May 13, 2007 – Progress by September.
That, in three words, is the latest mandate from some nervous Republicans to President Bush over the war in Iraq. As the Democratic-controlled House passed yet another war spending bill last week, and Mr. Bush promised yet another veto, some members of his own party went to the White House with a blunt warning: We’re with you now, but if there is no progress by September, all bets are off.
There’s just one problem. Nobody in Washington seems to agree on what progress actually means — or how, precisely, it might be measured.
After his surprise trip to Iraq last week, Vice President Dick Cheney was asked by Fox News if he saw signs of “decisive progress.” He responded by talking about Anbar Province, where Sunni tribal sheiks are turning against Al Qaeda, he said. Mr. Bush, speaking to the party faithful last week in Washington, offered his own evidence that things are looking better, even before all five brigades of his troop buildup are in place.
“Sectarian murders are down,” the president declared, though he neglected to mention that car bombings and deaths of American soldiers are up.
That is not enough for lawmakers, especially Republicans who are uneasy about how they can go back home and justify their support for an increasingly unpopular war. Congress is grappling with legislation that would prod the Iraqi government into meeting so-called political benchmarks, like passing an oil-revenue-sharing law and holding provincial elections. But some in Washington are grasping for a more complete and accurate way to quantify progress.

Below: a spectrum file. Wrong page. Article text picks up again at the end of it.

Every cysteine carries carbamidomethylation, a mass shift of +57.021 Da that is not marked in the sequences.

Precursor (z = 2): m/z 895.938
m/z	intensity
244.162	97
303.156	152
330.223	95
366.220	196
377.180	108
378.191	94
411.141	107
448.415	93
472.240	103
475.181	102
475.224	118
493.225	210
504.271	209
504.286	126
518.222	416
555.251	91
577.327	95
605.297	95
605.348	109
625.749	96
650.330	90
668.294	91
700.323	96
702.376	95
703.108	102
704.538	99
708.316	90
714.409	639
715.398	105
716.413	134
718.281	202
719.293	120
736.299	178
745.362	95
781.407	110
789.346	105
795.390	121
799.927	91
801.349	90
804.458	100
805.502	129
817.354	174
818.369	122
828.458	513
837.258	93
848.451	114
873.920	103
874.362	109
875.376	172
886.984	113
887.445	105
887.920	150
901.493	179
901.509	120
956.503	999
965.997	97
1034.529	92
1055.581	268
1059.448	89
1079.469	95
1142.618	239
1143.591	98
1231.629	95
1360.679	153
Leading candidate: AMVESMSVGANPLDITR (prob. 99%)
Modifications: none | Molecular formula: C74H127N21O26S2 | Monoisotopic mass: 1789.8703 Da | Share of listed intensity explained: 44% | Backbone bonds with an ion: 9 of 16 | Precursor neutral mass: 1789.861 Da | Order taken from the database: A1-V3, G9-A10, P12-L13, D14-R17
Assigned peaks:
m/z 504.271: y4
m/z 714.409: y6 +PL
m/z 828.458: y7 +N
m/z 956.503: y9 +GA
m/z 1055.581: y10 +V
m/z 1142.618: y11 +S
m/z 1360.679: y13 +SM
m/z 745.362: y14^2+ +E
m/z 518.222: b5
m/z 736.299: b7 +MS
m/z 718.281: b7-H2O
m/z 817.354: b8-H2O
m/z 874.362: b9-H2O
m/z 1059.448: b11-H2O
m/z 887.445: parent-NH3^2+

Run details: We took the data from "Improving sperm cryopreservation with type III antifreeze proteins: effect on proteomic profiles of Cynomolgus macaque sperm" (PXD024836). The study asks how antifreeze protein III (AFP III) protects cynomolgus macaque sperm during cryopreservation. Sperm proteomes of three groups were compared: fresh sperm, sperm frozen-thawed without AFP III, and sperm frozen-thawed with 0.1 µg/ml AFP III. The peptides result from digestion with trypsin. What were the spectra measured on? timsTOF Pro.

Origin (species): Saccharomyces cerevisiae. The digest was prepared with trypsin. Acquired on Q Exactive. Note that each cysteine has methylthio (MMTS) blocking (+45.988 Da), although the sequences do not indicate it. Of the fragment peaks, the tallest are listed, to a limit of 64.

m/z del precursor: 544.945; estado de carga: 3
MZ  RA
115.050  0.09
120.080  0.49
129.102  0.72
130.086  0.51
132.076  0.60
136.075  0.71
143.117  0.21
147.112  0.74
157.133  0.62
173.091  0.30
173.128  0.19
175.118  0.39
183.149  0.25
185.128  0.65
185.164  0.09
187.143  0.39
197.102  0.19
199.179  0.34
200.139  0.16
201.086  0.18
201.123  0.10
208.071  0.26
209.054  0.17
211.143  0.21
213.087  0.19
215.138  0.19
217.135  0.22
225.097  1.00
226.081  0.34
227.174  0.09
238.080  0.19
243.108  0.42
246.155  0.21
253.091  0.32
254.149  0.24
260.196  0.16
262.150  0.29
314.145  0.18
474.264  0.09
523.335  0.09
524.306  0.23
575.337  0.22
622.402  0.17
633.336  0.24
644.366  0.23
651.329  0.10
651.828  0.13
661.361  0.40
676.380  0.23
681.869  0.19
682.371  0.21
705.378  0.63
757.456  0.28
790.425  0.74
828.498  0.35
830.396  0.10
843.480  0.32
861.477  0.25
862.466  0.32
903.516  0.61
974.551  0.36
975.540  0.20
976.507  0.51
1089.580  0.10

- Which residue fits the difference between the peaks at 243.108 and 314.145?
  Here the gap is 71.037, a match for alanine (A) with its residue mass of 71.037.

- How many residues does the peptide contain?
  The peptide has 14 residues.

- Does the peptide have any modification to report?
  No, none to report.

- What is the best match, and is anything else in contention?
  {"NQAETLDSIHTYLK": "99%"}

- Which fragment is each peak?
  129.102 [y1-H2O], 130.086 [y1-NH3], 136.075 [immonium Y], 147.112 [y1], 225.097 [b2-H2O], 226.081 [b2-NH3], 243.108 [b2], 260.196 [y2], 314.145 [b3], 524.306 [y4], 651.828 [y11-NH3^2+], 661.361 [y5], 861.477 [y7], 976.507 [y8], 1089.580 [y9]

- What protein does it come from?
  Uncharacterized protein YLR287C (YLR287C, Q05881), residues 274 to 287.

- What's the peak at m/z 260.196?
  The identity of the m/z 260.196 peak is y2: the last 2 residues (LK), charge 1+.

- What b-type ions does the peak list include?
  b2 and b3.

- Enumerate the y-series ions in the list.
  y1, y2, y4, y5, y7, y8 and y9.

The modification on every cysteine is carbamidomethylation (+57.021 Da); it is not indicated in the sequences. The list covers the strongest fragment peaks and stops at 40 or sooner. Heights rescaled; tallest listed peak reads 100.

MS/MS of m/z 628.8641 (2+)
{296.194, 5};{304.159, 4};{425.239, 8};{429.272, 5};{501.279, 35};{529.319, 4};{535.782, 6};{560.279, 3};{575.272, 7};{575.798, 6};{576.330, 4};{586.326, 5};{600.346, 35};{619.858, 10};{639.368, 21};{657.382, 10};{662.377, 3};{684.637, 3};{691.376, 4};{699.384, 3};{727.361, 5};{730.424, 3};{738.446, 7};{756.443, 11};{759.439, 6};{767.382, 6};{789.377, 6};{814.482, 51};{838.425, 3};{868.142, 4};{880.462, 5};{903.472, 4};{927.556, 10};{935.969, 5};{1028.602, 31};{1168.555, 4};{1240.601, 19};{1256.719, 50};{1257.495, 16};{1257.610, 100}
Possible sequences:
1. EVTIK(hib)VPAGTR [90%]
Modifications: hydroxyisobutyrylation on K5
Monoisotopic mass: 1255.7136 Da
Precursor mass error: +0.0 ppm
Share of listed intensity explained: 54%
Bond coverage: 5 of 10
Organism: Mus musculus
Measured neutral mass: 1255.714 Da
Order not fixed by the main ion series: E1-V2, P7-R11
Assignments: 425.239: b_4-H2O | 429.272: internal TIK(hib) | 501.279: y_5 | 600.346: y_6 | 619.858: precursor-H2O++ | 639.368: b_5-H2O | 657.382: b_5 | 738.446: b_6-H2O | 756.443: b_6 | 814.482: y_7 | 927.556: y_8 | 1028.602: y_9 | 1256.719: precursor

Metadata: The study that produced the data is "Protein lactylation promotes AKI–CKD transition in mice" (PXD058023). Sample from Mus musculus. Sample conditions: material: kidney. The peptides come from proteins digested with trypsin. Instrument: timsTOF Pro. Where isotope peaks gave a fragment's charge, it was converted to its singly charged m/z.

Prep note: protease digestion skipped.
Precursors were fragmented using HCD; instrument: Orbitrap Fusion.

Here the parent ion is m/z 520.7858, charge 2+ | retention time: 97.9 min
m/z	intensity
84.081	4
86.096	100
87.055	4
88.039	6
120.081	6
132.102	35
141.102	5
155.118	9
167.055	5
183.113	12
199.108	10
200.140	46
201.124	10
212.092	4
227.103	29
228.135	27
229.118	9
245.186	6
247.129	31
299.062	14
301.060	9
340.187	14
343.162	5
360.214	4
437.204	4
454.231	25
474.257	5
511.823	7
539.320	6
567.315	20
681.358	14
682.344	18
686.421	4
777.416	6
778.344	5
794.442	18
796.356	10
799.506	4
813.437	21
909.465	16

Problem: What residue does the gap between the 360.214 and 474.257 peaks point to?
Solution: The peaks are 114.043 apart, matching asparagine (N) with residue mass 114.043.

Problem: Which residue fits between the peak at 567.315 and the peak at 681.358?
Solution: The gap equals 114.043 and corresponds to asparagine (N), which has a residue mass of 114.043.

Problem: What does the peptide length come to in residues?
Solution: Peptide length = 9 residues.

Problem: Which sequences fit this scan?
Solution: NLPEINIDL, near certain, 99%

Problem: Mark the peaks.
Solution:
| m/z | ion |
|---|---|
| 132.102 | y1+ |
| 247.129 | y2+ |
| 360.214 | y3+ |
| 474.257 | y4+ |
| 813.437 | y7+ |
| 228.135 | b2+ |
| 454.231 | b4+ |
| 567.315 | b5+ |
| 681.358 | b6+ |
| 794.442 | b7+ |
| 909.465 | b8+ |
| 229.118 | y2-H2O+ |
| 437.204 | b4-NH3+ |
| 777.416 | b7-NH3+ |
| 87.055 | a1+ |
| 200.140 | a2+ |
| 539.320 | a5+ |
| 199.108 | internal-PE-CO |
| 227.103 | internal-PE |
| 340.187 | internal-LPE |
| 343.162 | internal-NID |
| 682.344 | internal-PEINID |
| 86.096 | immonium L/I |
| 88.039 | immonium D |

“No one knows how to define progress in such a mixed-up situation,” said Representative Jack Kingston, Republican of Georgia and a member of the subcommittee that overseas military spending. “We’re having trouble measuring it. Imagine building a house without a ruler.”
Mr. Kingston, who holds weekly breakfast meetings with the Republican “theme team,” a group of about 30 lawmakers, is trying. The star of last week’s session, held in the basement of the Capitol, was the deputy prime minister of Iraq, Barham Salih, a Kurd. But equally important to Mr. Kingston was the other guest: Jason Campbell, a scholar at the Brookings Institution who is a co-author of something called the Iraq Index.
The Iraq Index is a huge compilation of data tracking life in Iraq — everything from the monthly car-bomb rate to how many foreign nationals are kidnapped to how many Iraqis have electricity and Internet access. It is long on numbers and short on analysis, though the latest report, dated April 30, includes a brief, and somewhat gloomy, summation in which the authors write that “on balance, the picture in Iraq has some signs of hope, but continues to present more grounds for worry than for confidence.”